Giving Away My Roots

BERLIN - OCTOBER 12:  A dentist and her assist...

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When I lived outside the tiny coastal town of Searsport, Maine, I had a nasty tooth problem and had to hightail it to a dentist. I knew of one in Belfast named — I’m not making this up — Dr. Blood, and his assistant was named Savage. Blood and Savage. Hmmm. I don’t think so. I wanted to be cautious. After all, I was living in Stephen King country.

I decided to take my chances instead with a practice I’d seen on the edge of town in Searsport. The office was barely a mile from my house. I no longer remember that guy’s name, but at least I’m fairly certain it wasn’t Dr. Axemurderer.

This man’s office was in his home. His wife worked as his assistant. Presumably she was qualified, but I didn’t ask to see a diploma. The dentist recognized me from when I stopped at his door two months before to deliver a special invitation to come to our Kingdom Hall.

They were a chatty couple. But have you ever tried to carry on a meaningful conversation with a dentist while he’s working on you?

The doctor took one look and decided to yank out the offending fang. My mouth already full of cotton, I began to tense up as he made preparations to rip a piece of my body off of me. Assuming I might be in a mood to talk about spiritual matters, he asked me: If Jesus Christ was really who he claimed to be, why did he let people do all those terrible things to him?

“Mmmmpfhm mmmph mphmmphph mmmmpfhm” was my reply. But he wouldn’t buy that explanation.

Soon my mouth was thoroughly numbed and stuffed with cotton. As the dentist anchored his body weight, readying himself to perform the heinous deed, the dentist’s wife-assistant asked me, “So tell me — what part of the Chicago North Shore are you from?”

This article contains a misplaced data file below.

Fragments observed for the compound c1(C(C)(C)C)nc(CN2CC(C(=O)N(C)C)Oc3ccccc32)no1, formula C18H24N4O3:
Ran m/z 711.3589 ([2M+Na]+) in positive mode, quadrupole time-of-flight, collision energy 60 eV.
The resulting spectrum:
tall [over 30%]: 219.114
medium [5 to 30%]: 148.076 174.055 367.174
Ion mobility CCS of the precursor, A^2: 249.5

“Mmmmpfhm?” was my nonplussed reply.

I’ve always though my speech is as free of any regional accent as can be. Someone told me once that I speak Walter Cronkitese. Besides, I hadn’t said very much, but evidently some utterance gave away my roots. (I was obviously in a frame of mind to give away roots on that day.)

When I was finally able to speak clearly again, I admitted that I grew up in Wilmette, which is what I say when I tell people where I’m “from,” but of course I wanted to know how Mrs. Wife-Assistant knew this.

The woman had two advantages I was unaware of. First, she had a master’s degree in some category of linguistic practice, and considered herself an expert on American dialects. In addition, she got that degree from Northwestern University, in Evanston, Illinois, the city that lies between Wilmette and Chicago on the North Shore, so lived there herself for some period of time. In fact, I lived in south Wilmette, within walking distance of the Northwestern campus, where my father also taught for a number of years.

So I guess the lesson is that just about everyone picks up little regionally-based speech idiosyncrasies. But Mrs.  Wife-Assistant never told me what it was that I said that exposed me.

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About Lynn

o Writer and Editor o Computer Technologist o Composer o Ultrarunner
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